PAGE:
If you’ve spent much time trying to find the best energy deal, you may have come across the term ‘time of use tariffs’. It’s more exciting than it sounds - if you’re interested in Britain’s evolving energy system.
In a recent NUS survey, 90% of students said they were concerned about climate change (about 10 percentage points higher than the population as a whole). Students, and young people in general, are naturally more anxious about the climate crisis - the impacts of a destabilising environment will only become more acute over their lifetimes.
Since solar panels are static, there’s little to actually, well, see when they’re generating. Sure, it’s nice to start receiving smaller energy bills but, if you’re like most of our customers, you’ll want to dig into the performance data every now and then.
As well as checking when the most solar power is being generated (a useful reminder to turn on the dishwasher and make the most of that free electricity), solar monitoring is great for reviewing past output and comparing performance. Sudden drops can indicate faults that need fixing, or help assess if it’s worth giving the panels a clean.
Wondering which solar PV monitoring solutions are the best? Read on...
With energy prices rising, we often get clients asking if they can go off-grid with solar PV. It’s an alluring idea, especially since affordable battery storage has brought greater grid independence within reach. But living entirely on solar power is not so simple.
In this blog, we’ll investigate how to go off the grid with solar panels and assess, crucially, if or when it’s worthwhile.
Last February, when the world was a very different place, Spirit installed SunPower panels in the roof of my new home - read all about the installation process here.
So it’s been just over a year now that I’ve been living with solar panels. Although not the best of years, it has been nice to work from home to maximise the use of my own solar energy. But how is my PV system doing? Has it performed anywhere near what my quote promised? And how have my behaviour, bills and carbon footprint changed?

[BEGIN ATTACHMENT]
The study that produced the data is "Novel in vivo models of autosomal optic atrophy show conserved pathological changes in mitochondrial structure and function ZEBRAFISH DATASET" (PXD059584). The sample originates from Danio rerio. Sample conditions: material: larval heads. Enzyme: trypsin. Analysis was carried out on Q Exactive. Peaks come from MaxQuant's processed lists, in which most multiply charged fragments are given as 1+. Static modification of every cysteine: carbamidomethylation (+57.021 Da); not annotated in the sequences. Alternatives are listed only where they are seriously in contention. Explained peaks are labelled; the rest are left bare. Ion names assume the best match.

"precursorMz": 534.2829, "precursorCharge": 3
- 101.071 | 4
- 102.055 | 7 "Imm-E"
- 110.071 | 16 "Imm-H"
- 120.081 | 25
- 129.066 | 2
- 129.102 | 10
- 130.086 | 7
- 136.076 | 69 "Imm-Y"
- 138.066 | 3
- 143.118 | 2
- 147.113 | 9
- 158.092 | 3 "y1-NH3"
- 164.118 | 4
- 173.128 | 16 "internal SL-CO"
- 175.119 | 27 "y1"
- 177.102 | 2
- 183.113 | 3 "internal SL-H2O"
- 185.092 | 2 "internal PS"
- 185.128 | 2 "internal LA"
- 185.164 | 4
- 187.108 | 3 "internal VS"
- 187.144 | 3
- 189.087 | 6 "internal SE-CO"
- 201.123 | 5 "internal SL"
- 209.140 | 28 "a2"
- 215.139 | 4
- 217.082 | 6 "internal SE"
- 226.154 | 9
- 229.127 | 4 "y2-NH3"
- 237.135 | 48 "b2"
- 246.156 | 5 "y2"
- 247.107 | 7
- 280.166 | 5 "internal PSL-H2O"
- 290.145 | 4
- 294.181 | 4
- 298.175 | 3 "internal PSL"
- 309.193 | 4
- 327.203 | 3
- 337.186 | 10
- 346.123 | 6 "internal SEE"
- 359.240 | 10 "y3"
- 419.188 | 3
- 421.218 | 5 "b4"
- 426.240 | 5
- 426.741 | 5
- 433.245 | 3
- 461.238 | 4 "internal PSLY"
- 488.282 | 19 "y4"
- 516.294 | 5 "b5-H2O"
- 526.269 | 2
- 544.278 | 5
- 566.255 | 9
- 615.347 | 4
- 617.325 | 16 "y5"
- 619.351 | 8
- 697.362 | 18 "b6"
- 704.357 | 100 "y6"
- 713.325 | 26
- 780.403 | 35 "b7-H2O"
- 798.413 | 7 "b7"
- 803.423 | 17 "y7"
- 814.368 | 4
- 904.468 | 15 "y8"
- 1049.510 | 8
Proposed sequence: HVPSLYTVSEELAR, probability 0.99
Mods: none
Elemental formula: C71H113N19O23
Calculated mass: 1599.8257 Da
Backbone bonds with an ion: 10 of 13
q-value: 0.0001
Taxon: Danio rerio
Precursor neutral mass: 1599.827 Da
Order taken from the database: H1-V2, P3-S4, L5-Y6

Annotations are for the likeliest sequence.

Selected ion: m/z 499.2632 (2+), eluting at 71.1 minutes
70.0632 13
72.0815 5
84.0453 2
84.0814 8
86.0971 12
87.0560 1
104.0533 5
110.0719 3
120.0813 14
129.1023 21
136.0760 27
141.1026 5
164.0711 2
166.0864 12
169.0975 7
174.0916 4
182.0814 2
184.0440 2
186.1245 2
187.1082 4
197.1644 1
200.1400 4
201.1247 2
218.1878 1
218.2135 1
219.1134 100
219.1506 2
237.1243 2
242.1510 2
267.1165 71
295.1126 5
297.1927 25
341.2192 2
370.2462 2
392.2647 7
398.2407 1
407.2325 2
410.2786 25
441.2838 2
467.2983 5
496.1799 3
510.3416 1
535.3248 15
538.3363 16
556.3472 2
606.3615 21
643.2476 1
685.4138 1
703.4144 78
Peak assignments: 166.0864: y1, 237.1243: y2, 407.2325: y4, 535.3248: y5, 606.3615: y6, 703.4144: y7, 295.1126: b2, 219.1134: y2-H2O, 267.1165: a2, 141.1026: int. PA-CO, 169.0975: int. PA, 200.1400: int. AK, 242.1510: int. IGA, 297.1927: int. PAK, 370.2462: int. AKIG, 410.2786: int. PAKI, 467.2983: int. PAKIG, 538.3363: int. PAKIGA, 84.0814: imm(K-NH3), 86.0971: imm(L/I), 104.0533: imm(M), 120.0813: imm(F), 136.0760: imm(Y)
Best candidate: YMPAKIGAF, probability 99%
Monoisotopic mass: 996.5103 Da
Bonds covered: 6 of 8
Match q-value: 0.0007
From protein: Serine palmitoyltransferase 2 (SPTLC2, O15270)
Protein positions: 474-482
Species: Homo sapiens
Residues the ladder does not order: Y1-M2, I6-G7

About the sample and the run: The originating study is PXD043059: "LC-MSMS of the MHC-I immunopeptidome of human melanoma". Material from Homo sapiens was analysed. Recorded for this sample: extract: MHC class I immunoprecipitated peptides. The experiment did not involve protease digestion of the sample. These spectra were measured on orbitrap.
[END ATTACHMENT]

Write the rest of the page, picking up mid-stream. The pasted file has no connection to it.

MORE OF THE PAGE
A few years ago, SunPower struck a deal with Enphase. Part of this involved an agreement for SunPower, known for its high-efficiency solar modules, to integrate Enphase’s market-leading micro-inverters. We are now seeing the result of the collaboration coming to fruition with the release of the Maxeon 5, an AC solar panel touted by the company as the ‘most powerful’ domestic module available.
It’s something of a solar industry cliche, but the inverter really is the heart of a photovoltaic system. While solar panels harness the sun’s energy, it’s the inverter that converts this direct current (DC) into usable alternating current (AC) electricity. Yet, compared to the panels, inverters rarely get much discussion.
Demand for warehouse space in the UK is booming this year, as more of us turn to online shopping while the virus keeps us away from the high streets. The proportion of retail done online (which was already on the rise) has skyrocketed:
We’re very excited to share our recent solar installation at West Reservoir Centre, an outdoor swimming facility in Hackney. It is the first installation in a new solar power scheme launched by Hackney Light and Power, as part of its mission to make the borough net zero carbon by 2040.